MOSCOW (Sputnik) — Iraqi Kurdistan has no intentions to contribute to the creation of Kurdish states in Iran or in Turkey, but expects that Tehran and Ankara would respect the rights of local Kurds, a spokesman of the Iraqi Kurdistan's regional government told Sputnik on Tuesday.
"Iraqi Kurdistan has good relations with both Iran and Turkey and has no plans to create Kurdish states in these countries. But we hope that Turkey and Iran would solve the problems with Kurdish and other minorities. We have focused solely on work in Iraqi Kurdistan," Safin Dizayi said.
The official confirmed the presence of representatives of the Kurdish opposition from both Iran and Turkey in Iraqi Kurdistan, adding that they act without consent of local authorities.
Moreover, Dizayi noted that the potential creation of a Kurdish state as a result of the looming Iraqi Kurdistan independence referendum would not destabilize the region, but would contribute to its stabilization.
"The instability in the region started after the 1990 Iraqi intervention in Kuwait, after the Iran–Iraq War and continues to this day. But all these cataclysms have not been caused by the Kurds' activities. On the contrary, Kurds are a stabilizing factor in the region. The emergence of a Kurdish state would not change the status quo, but would contribute to improvement of the situation and to stabilization," Dizayi said, adding that holding a referendum is a legal right of any people, as Iraq "is not a de-facto united country."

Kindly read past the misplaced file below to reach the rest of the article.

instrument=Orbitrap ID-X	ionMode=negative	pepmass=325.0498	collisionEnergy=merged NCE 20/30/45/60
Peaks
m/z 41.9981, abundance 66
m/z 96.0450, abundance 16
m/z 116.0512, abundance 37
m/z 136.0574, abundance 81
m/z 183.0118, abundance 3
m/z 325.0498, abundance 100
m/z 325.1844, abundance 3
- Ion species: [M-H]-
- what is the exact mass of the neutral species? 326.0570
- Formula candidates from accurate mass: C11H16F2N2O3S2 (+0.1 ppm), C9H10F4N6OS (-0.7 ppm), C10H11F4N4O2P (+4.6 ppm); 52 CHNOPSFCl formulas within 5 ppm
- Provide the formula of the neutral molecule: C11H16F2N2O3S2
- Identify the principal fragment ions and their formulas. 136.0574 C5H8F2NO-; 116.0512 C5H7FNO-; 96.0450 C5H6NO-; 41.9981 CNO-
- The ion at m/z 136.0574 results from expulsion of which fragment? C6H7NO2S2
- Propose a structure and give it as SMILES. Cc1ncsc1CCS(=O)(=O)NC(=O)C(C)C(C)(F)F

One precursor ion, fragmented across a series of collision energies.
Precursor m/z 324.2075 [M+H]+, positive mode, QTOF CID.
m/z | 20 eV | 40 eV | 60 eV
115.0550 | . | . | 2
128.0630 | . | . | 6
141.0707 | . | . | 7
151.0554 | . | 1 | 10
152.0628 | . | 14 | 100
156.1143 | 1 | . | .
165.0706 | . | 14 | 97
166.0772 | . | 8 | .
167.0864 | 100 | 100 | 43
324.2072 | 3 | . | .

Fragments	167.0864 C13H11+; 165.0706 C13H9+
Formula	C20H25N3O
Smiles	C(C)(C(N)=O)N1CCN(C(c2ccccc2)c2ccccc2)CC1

The Kurdish official added that the referendum would not result in a break-up with Baghdad.
The statement comes following the Iraqi parliament's vote against the Iraqi Kurdistan independence referendum earlier in the day.
In June, Masoud Barzani, the president of the Iraqi Kurdistan, set September 25 as the date for an independence referendum. The announced referendum has been widely criticized by a number of countries, including Russia, Iran and the United States. While Moscow voiced support for Iraq's unity and territorial integrity, Washington reportedly asked Iraqi Kurdistan’s President Masoud Barzani to postpone holding the region's independence referendum.
In 2005, the Iraqi Constitution recognized Kurdistan as an autonomous region that was run by the Kurdistan Regional Government. Since then, Kurdistan’s authorities have repeatedly raised the issue of independence.